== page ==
Beck, Gabrielle M.; DeSalve, Dayna S.; Furman, Blake D.; Gabler, Josie G.; Johnston, Madaline G.; Karpinsky, Michelle M.; Novak, Melinda M.; Potopa, Andrew J.; Samuel, Katie E.; Scott, Gabriella D.; Spahr, Douglas P.; Surma, Renee N.; Wagner, Lucy C.; Winschel, Timothy R.; Gleason, Jane L.; Hargittai, Michele R. Determining the most appropriate recrystallizing agent for benzoic acid The purity of synthesized compounds is very important, as impurities can cause compounds to behave differently. In the pharmaceutical industry, where lives depend on the integrity and reliability of products, purity is crucial. Recrystallization can purify a compound by allowing impurities to wash away with the solvent, leaving behind purified crystals. In choosing a solvent for recrystallization, especially for use on a large scale such as in the pharmaceutical industry, efficiency, safety, and green chemistry are important considerations. In this experiment, the suitability of water and hexane as solvents for recrystallization in respect to these considerations was tested. Benzoic acid was dissolved in each of the solvents and was allowed to recrystallize, and the percent yield was calculated. Water was chosen as the better solvent because it gave the highest percent yield and the lowest standard deviation. Water was also more compliant with green chemistry because it was cheaper, safer to work with, and disposed of more easily.


Slovikosky, Debbie M.; Potopa, Andrew J.; Hugo, Justin J.; Madison, Logan F.; McKnight, Nicholas P.; Llanos, Freddy; Goodwill, Joseph; Strosnider, William H.J. Continued Assessment of Acid Mine Drainage The mines in the Greater Kumurana Valley in Bolivia have been treated for acid mine drainage for several years. The scope of this research is to assess the quality and functionality of the treatment systems that were put into place. Alkalinity, pH, temperature, and specific conductivity were recorded in the field. In addition, samples were collected, preserved,and then analyzed for dissolved metals. This data was collected and compiled with data collected in previous years. The results of experimentation showed that the treatment over time has worked to reduce the acidity and specific conductivity at the treated mine sites. In addition, as the treated waters meet with untreated waters at the bridge of Belen the water quality overall is better than expected. The treatment sites will need to be continuously maintained to ensure that

11 the water quality meets the standards. Work must still be done to put further treatment systems in place to improve the quality of water for communities downstream.


Fox, Amelia L.; Kopriva, Frank B.; Fitzgerald, Patricia I. Exercising the Brain Current statistics (Brain Injury Association of Pennsylvania) indicate that more than 250,000 people are living with traumatic brain injuries (TBI). More than 8,000 Pennsylvanians sustain long term or life-long disabilities from TBI annually. TBIs can cause immediate complications, many resulting in permanent brain damage. Alterations in cognition and behavior, impaired motor control and performance, postural control and balance, and decreased endurance are common sequelae. The purpose of this project was to describe the benefits of weekly, structured exercise sessions in clients with TBI. Eight community dwelling individuals with TBI volunteered to participate in a 35 minute, weekly community exercise program initiated by YMCA staff. The program subsequently became part of the internship responsibilities of an exercise physiology intern. Eight participants initialed the program with four dropping out for varying reasons. Written informed consent was obtained from the remaining four participants. Participants included 3 males and 1 female with a mean + SD age of 50.3 ± 7.6 years and an average time + SD since TBI of 52.8 ± 16.1 months. The exercise intervention consisted of a weekly, thirty-five minute session that included a warm-up, seated and standing exercises, and a cool down. The volunteers participated in this intervention for an average of 11.3 ± 2.9 months. A brief questionnaire was utilized to gather self-reported data on perceived effects of participation. Mean + SD number of months participation was 11.3 ± 2.9 with an average + SD volume of 393.8 ± 100.5 minutes. 100% of participants reported positive benefits of participation. Participants reported improved cognitive function, decreased brain “fog”, and improvements in endurance and physical task performance. In conclusion, participation in a community exercise program did not appear to have any adverse effects on participants. Practical Application: Health professionals can utilize supervised exercise sessions in community dwelling individuals post TBI.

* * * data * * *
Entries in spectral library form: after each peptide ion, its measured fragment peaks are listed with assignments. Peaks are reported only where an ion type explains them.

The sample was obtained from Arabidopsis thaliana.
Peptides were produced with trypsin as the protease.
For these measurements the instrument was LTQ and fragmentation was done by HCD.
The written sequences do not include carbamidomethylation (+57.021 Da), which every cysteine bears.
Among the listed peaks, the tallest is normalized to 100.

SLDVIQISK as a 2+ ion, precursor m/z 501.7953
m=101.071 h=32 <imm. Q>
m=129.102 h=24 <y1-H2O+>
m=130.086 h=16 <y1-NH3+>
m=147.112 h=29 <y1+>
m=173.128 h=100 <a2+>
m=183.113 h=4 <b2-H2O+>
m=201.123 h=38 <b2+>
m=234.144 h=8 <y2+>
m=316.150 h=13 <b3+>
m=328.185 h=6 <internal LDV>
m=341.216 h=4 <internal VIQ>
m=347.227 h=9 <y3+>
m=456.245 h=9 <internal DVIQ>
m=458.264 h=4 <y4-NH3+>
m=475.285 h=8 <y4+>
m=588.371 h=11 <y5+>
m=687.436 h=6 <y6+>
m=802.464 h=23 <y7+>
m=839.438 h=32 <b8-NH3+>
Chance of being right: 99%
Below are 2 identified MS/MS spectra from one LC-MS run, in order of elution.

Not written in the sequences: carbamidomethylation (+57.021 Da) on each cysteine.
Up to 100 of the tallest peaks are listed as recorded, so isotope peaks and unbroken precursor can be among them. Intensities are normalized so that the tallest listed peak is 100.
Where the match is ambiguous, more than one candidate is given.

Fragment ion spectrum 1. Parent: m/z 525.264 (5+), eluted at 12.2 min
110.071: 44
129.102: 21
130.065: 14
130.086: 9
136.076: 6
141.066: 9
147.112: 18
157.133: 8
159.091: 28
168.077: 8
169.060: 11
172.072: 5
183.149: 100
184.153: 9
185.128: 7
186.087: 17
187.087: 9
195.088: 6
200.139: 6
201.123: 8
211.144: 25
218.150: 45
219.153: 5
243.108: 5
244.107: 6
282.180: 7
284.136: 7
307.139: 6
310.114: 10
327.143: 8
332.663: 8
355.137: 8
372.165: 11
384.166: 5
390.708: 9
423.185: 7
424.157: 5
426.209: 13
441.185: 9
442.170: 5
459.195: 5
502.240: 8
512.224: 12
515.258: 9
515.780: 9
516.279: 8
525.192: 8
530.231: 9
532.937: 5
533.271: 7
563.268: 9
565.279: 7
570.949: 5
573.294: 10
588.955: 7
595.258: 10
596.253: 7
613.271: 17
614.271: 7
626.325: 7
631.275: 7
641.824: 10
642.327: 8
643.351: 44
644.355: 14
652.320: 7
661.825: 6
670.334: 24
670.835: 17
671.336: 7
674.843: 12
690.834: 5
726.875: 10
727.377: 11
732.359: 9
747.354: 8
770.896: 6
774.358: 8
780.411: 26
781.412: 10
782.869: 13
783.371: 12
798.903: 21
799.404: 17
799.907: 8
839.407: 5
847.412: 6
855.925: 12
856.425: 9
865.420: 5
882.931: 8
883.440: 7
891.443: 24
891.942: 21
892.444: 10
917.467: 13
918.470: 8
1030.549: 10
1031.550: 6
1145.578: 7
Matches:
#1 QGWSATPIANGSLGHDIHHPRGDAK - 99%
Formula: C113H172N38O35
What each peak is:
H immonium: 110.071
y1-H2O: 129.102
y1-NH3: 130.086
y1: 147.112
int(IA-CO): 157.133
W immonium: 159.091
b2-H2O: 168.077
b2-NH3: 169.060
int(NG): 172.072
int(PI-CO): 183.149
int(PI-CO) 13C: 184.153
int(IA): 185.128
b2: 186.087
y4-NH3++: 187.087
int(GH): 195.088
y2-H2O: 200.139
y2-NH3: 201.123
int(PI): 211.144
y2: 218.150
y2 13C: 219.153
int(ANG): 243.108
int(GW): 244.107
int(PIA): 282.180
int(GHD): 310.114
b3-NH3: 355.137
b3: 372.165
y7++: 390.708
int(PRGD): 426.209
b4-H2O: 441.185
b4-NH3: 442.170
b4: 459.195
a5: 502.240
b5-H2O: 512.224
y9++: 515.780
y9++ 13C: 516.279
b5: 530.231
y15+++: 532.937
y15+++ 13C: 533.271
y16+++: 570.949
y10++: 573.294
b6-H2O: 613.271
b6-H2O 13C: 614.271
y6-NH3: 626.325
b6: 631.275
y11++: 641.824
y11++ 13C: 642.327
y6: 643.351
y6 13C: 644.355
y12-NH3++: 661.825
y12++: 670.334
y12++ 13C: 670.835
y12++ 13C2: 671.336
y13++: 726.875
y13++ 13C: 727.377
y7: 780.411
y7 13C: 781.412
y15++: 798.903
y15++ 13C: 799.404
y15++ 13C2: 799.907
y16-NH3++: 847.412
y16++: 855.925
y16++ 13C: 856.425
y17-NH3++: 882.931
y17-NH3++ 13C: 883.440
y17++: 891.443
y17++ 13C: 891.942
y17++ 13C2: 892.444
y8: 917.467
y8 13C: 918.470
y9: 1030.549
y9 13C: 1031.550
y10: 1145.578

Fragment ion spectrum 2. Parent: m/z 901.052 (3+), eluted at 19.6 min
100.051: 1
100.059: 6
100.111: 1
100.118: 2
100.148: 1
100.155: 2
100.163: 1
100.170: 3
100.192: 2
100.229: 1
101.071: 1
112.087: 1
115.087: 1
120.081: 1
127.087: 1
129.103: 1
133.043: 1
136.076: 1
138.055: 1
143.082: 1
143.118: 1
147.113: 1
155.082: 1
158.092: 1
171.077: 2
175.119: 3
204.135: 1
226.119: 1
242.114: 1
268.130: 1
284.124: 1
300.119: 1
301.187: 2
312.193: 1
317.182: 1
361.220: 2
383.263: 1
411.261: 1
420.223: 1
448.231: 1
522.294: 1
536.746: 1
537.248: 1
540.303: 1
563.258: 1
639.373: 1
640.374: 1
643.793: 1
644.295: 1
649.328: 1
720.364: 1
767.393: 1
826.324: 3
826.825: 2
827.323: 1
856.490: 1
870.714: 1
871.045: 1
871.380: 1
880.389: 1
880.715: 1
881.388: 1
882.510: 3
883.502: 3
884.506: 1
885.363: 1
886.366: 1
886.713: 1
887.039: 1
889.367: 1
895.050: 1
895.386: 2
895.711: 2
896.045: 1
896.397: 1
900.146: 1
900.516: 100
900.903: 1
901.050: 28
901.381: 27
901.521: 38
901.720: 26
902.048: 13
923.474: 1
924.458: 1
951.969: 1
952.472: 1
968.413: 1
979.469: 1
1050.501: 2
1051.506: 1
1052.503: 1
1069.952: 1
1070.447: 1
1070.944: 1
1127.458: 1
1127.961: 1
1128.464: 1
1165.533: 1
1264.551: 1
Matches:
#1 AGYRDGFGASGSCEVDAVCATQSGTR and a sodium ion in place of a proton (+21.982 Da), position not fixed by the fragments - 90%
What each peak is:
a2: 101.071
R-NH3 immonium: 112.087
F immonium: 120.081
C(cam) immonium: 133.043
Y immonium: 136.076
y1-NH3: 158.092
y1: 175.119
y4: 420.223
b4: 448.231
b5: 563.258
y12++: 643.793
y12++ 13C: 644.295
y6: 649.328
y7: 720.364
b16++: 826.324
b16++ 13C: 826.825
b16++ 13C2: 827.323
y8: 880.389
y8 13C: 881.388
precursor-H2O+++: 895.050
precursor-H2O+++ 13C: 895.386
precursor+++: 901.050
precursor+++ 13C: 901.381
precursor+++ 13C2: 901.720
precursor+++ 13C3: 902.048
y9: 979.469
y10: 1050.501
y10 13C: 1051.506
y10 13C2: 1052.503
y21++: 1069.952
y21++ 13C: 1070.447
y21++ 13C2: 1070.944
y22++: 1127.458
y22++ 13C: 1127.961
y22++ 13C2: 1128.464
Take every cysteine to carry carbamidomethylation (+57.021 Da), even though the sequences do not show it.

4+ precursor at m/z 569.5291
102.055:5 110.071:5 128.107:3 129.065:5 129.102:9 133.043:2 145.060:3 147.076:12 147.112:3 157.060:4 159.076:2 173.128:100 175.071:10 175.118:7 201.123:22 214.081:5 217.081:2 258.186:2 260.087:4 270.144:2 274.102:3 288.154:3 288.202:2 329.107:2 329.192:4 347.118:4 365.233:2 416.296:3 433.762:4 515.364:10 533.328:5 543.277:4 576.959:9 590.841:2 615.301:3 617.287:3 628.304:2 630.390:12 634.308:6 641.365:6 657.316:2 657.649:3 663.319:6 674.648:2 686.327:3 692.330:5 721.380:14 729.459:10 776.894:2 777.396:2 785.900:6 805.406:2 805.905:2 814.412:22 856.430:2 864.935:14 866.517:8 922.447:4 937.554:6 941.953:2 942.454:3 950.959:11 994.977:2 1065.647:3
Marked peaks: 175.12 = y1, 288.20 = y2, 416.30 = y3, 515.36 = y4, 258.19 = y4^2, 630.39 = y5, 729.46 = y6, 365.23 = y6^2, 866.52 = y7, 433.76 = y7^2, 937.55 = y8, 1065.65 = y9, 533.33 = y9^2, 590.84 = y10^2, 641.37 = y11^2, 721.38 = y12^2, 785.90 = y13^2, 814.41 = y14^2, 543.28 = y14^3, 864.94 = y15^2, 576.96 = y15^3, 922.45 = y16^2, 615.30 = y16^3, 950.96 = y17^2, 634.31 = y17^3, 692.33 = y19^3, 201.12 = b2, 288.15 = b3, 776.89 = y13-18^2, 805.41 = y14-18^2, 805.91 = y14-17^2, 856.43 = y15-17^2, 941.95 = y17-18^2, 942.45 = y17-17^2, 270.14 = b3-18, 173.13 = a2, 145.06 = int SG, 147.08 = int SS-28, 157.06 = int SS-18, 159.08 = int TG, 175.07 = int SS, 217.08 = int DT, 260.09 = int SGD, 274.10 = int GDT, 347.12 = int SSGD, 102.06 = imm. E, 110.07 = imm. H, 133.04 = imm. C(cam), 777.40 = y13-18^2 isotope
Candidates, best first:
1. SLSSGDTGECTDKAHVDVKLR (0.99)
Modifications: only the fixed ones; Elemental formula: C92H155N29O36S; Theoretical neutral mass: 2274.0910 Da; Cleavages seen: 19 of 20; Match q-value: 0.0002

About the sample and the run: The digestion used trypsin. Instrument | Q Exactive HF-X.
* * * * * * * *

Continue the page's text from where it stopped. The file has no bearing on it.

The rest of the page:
Hildebrand, Ashley M.; Keiper, Taylor L.; Merry, Justin W. How do human mate preferences vary based on sex, family background and career goals? Psychological development is the result of a mixture of evolutionary and environmental influences. Prior studies (e.g. Li et al. 2002) have found differences in what males versus females emphasize in potential mates. This study tested whether human mate preferences are primarily shaped by evolutionary history, maximizing personal gain based on a person’s situation, or a tendency to seek similar characteristics one’s own. It was tested whether a person’s circumstances, career goals, and expected income would shape their mate preferences in the categories of income, intelligence, kindness, liveliness, and physical attractiveness. The method of testing was a “mate dollar” survey that contained background information to classify the participants, an activity in which individuals allocate a mate dollar “budget” towards different desirable mate characteristics, and a self-rating section in which the subjects rated themselves on personal qualities. Consistent with prior studies, males invested more physical attractiveness as more important than females, while females invested more in their mate’s income. We did not find the predicted relationship between expected income and desired income, which is consistent with the hypothesis that mate preferences are dictated primarily by evolutionary history. A positive relationship between self-ratings of physical attractiveness and desired attractiveness in their partners was found, which indicates that individuals who perceive themselves as being less attractive have a lower mating threshold than individuals who perceive themselves as attractive. We also found an unexpected difference in desired kindness levels between the sexes (females desired more kind partners than males), and individuals that rated themselves as less kind had a weaker preference for kind partners. Further studies